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'If it bolts,
give it a
new name.'





New Life for Over-the-Hill Salad Greens

Braising Mix Barely Needs to Be Cooked

The Chinese long ago were onto a marketing gimmick that California’s salad mix growers have recently picked up. When a vegetable gets too old for its original purpose, give it a new name and put it to a new use.

Take bok choy, for example. "If it bolts on you, no problem. Call it sun choy," says Scott Davis, of Champion Seed Co., an Asian seed specialist in Fresno. Use the flower stalks like Chinese broccoli. Ornamental Edibles, another seed company that supplies many farmers-market growers, sells a bok choy variety whose purpose is to bolt, producing edible yellow flowers.

Many of the greens that as babies have come to grace salad mixes, such as mustards, chards and kales, are just as good in more mature stages of growth when cooked lightly. The growers call them braising, or saute, mixes.

"It’s a wonderful way for the farmer to sell salad mix that has gone over the hill," says Karen Siske, director of the commercial division of Johnny’s Selected Seeds.

Some aficionados of this type of mix advise against actually sauteing them. Alex Khu, of Ornamental Edibles, recommends dousing the greens in a hot dressing instead, which wilts them slightly but does nothing to mar the beauty of the raw greens, with their striking shapes and vibrant colors.

Some of the greens in a braising mix--colored kales, for example--are a bit too rough for salads, but aren’t quite tough enough to stand up to cooking. They are prime candidates for the hot-dressing treatment.

Saute mixes come in several variations, Asian and Italian being the most popular.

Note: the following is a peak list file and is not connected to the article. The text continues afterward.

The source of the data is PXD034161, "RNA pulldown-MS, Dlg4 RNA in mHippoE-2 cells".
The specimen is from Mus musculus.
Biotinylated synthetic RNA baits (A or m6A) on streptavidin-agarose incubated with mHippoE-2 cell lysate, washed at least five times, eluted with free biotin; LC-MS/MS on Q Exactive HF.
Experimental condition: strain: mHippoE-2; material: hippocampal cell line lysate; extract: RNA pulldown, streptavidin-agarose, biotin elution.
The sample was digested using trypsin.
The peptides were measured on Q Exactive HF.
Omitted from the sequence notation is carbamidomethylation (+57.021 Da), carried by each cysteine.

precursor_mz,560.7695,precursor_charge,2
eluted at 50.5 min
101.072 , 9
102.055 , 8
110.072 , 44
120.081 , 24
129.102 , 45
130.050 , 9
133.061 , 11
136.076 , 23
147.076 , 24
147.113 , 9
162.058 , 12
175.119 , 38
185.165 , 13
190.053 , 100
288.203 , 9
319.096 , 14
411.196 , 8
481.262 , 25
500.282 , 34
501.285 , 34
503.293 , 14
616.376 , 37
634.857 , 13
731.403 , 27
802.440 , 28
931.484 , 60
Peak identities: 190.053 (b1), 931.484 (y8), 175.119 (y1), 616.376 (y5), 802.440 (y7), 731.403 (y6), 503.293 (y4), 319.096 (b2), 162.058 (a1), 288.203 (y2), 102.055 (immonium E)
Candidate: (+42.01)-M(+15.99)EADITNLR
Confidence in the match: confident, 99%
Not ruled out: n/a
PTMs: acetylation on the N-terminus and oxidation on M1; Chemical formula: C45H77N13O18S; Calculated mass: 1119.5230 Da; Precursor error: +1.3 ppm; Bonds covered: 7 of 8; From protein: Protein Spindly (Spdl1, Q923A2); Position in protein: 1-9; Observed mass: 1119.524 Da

One of the rising stars among Asian greens is a mild, Japanese, spinach-like green with elongated spoon-shaped leaves, called komatsuna, also known as mustard-spinach. "We knew nothing about this vegetable" until recently, says John Wooten, a Camarillo farmer who sells dozens of unusual fruits and vegetables from around the world in Ventura County farmers markets. "We are very enthusiastic" about it, and like it stir-fried and steamed, he says.

Komatsuna was also new to Siske, of Johnny’s seeds. When she first sampled it a couple of years ago, she was sufficiently impressed that she knew right off she would have to make room for it in her catalogue. It promptly vaulted past a couple of dozen bok choys and other Asian greens that are in the seed company’s test plots, patiently awaiting their chance for the limelight.

In the Italian category, one of Kenter Canyon Farms’ best saute greens is a chicory variety known as paudazuchuro, which "has the appley taste that well-blanched radicchio gets," says Andrea Crawford.

Bill Coleman, who grows dozens of exotic greens near Carpenteria, recommends purslane as an unusual addition to a saute mix. It is a common weed also known as Mexican spinach. The Shepherd’s Garden Seeds catalog offers a cultivated French variety. Its "juicy oval leaves taste tart and lemony adding a cool crunch and refreshing citrusy-green flavor mixed with other greens," the catalog attests

To be sure, a 19th century writer named Charles Dudley Warner offered a strikingly different assessment of the sometimes troublesome weed. "Purslane," he declared, "is a fat, ground-clinging, spreading, greasy thing, and the most propagatious plant I know."

While shopping around for exotic greens, don’t forget the old standards, such as chard, mustard, and turnip and beet tops, which are ubiquitous in Southern California farmers markets. Randi Stacy, who grows on a few acres in Pomona and sells at the farmers market in town, is one of many farmers with a wide and continually changing selection, ranging from red mustard on the spicy end of the spectrum, to German creasy greens and spinach mustard, or komatsuna, on the milder side.


Copyright 1997 Seasonal Chef